Back at the bottom, Kate bought lots of peanuts crackers from a grocery store, we ate/drank some nice calorie free ice block things from a convenience store, had a little look inside a gym building and I lost my hat somewhere.

That was the second lost hat for this trip. Eugh.

While we were looking around, and then looking for my hat (no luck), a weird announcement truck was driving around blaring messages.

As far as I could work out it was just dispensing local information such as upcoming school sports carnivals, but it was very annoying.

Last on the agenda for today was Ritsurin Koen which is a large Japanese landscape garden often considered number four of the three best gardens in Japan.

For some reason instead of going via JR, we caught the Kotoden private railway to Ritsurinkoen Station, arriving after seven minutes, then walking a further ten minutes to the garden's main entrance.

The gardens were very nice and quite extensive.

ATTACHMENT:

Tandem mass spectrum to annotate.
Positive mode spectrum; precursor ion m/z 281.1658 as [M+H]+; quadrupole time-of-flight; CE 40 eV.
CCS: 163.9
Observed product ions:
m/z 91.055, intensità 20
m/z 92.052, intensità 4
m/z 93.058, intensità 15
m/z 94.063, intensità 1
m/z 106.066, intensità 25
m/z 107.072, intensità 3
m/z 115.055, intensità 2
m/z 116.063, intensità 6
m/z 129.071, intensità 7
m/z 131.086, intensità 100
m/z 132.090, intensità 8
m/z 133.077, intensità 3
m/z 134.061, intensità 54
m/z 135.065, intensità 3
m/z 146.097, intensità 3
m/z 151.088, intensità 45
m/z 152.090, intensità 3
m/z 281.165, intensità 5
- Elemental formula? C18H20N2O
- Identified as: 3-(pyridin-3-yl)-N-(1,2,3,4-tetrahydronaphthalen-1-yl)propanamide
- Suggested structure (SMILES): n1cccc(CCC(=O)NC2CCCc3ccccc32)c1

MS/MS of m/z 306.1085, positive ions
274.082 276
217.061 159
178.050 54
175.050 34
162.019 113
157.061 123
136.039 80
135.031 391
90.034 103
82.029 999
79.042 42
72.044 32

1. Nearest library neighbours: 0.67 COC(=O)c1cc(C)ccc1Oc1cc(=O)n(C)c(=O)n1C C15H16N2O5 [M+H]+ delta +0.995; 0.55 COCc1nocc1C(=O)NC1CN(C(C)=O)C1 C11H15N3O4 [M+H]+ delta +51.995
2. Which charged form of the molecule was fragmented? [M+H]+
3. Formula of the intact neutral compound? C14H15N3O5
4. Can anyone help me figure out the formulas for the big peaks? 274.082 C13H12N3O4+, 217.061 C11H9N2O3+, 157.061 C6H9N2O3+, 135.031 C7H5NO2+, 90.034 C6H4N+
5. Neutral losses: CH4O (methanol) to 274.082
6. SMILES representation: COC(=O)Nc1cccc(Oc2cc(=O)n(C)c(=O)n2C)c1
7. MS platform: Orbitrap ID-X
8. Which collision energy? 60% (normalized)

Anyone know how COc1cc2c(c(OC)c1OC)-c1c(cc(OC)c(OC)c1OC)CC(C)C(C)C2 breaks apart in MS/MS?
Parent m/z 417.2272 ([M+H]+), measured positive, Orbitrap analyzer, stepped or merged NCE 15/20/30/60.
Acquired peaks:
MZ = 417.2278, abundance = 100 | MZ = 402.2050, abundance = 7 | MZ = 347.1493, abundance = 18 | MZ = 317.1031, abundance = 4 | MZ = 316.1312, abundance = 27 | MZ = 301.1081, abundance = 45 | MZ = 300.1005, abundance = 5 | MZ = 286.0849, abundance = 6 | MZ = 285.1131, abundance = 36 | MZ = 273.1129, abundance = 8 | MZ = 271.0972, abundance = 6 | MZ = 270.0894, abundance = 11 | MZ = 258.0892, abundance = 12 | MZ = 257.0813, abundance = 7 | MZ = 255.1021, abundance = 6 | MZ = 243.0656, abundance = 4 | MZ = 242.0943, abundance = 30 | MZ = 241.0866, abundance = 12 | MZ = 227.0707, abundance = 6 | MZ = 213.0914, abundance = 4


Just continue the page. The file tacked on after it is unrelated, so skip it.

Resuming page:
We walked around many ponds and had a good look around.

At the back of the garden there was a cliff that was used as a waterfall when it was first constructed.

As there was no artificial pumps in those days, servants were instructed to  continuously use buckets to carry water to a small reservoir at the top of the cliff.

We were able to look in some of the buildings, and there was a bit of a folk museum in one.

There was also a small rocky hill we climbed up to get a good view over the garden and central lake.

There were actually too main sections to the garden, but after we finished the first half we ended up skipping the second as we were really tired, it was hot, and I was actually feeling quite sick.

It seemed like that cold I had noticed yesterday was starting to take hold.